My husband's cat is Madrigal, a black tiger. It takes rather specific lighting to see it, but her fur is actually striped, two different shades of black. Maddy is eight years old and very small. I got her as a birthday gift for him in 2002 when I was at a loss for anything else to give him. She's extremely clingy and makes a point of letting pretty much everyone know that she's Daddy's girl. Apparently I'm the interloper here, despite having been in his life almost twice as long as she has. Maddy is a bit of a little lady; she doesn't do many of the amusing things that other cats do, almost as if she considers them to be undignified.
The one who owns me is an orange tiger who is appropriately named Random. Some of our nerdy friends assume that we named him after Arthur Dent's daughter from the Hitchhiker's Guide to the Galaxy series; while this is, all things considered, a perfectly reasonable guess, the truth is that he was named after the circumstances under which we added him to our household. This month marks two years since he waltzed through the front door and declared himself at home, so it seemed like the appropriate time to tell his story.
It was, as I said, October of 2008. Our house was very noisy; two of my internet friends were visiting from England, and our goddaughter and her brother had driven up from Tennessee to join the festivities. We had spent the day at the Pennsylvania Renaissance Faire, which the six of us attended in full costume. Rounding out the group was my husband's best friend, who went as our 'team normal' in regular clothes. After spending the day watching human chess, jousting, fire-eaters and minstrels, we went to a local Japanese restaurant and sat at the hibachi grill. Yes, still in our costumes. It's sort of a tradition for my husband and me to stop someplace totally normal on our way home from the faire, just to see what kind of reactions we get. The Japanese place was pretty good, as far as weird looks and curious questions go, although the truck stop is still the funniest such incident. But that's another blog post.
Anyway, we returned to our little slice of suburbia, and two of our friends were happily comparing the swords they had purchased at the faire. For some reason, which I've since forgotten, we decided to take everyone's weapons collection and put it all together to see how considerable a threat we would make. The answer, as it turned out, was that between us we had enough bladed weaponry to entirely cover the air mattress on which my goddaughter was sleeping. She and her brother were due to drive home the next day, so after this was finished, they decided to put most of their stuff into the car.
Let me set the scene for you. We were out on a quiet street in a small town. The hour was approaching midnight. Six of the seven people present were dressed in full-scale Renaissance faire costume, and we were loading swords into the trunk of a 25-year-old Mercedes-Benz. Personally, my thought process was along the lines of I really hope nobody looks out of their windows and calls the police, because I imagine it must have looked a little...odd.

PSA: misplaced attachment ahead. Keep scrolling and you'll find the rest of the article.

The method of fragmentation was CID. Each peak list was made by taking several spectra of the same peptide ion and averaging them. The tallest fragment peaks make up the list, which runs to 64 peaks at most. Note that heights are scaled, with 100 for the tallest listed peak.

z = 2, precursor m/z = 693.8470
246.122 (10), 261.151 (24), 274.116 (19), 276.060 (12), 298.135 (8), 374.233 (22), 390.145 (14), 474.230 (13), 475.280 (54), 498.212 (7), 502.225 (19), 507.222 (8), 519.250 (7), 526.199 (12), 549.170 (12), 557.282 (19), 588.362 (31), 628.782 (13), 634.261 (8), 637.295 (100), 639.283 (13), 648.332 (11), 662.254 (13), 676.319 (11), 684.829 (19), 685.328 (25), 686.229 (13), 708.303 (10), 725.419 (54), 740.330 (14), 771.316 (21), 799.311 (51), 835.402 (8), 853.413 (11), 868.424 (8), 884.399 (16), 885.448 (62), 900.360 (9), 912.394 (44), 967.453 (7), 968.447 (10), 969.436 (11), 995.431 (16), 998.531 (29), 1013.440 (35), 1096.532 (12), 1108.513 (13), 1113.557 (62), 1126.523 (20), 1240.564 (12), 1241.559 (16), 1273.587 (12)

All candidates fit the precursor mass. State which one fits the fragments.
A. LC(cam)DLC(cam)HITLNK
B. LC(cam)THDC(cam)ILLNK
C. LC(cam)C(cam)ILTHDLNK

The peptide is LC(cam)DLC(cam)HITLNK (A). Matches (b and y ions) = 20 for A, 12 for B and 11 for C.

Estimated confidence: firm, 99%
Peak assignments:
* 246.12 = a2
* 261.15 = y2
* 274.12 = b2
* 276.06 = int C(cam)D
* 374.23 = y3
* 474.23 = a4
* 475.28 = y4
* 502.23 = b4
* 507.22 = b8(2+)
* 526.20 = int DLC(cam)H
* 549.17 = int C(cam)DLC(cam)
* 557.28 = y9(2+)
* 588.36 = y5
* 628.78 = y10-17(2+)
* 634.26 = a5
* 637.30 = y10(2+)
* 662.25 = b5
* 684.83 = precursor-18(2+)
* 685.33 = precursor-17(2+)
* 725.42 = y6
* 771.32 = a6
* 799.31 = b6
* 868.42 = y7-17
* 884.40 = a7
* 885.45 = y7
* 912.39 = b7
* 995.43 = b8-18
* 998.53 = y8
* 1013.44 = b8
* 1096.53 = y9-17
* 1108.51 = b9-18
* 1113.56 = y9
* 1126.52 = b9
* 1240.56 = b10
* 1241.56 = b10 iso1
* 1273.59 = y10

On the other hand, if anyone did look out, they might have thought Oh, it's just them, and gone back to sleep. My neighbors don't seem to find anything that happens at my house to be particularly surprising.
I was standing on the sidewalk, mostly just watching the activity, when a flash of orange near my feet caught my attention. I looked down and this little ball of striped fluff gazed up at me and meowed, as if to say "Hi! I'm here!"
The words were out of my mouth before I had time to think about them. "Oh, hey, a random cat."
I picked him up and the purring started immediately. As the entire group was comprised of bona fide cat lovers, he was passed around from one set of arms to the next. However, we thought he might have a home in the area (many of the neighborhood cats like to go for walks), so after everyone had had a turn, we set the little guy down and headed indoors.
He followed us into the house.
Maddy alone was not overly pleased, but she studied him; clearly he was still a kitten. Not too threatening. After a few minutes, she even condescended to wash his ears. He then kept wandering around and trying to get into everything, with me following him. "Random, come here."
"Why are you calling him Random?" asked one of my guests.
"Because he showed up out of nowhere. We have to call him something while he's here, don't we?"
Random spent the night sleeping on my goddaughter's brother's chest, and as he showed no inclination to leave even once all our company departed, my husband and I realized that we had been summarily adopted. And as no other name surfaced which seemed more appropriate for his personality, the accidental moniker stuck.
The vet informed us that he was just four months old, had a number of broken teeth in his mouth, and very possibly might have starved to death if we hadn't found him, so undernourished was he. He also had worms. Maddy spent the first two weeks alternating between ear-washing and giving him dirty looks, protesting the usurpation of her position as the baby of the house. After that, she seemed to give up and accept the situation.
Random has now grown to be twice Maddy's size, but he's still her "little" brother and, humorously, still tends to defer to her authority. She was an only child for so long that I forgot what it's like to have a cat who actually behaves like a cat, and Random is much goofier than any other cat I've ever had. He's our resident comedian; he buries himself under piles of pillows or blankets, steals people's seats at Thanksgiving as though hoping we won't notice the difference, races us to the top of the stairs whenever one of us goes up to the bathroom. He's a killer of string and a cuddler of sneakers and a moocher of breakfast cereal milk.
Why is my cat named Random? Because he is.
By request: A photo of Random and Maddy.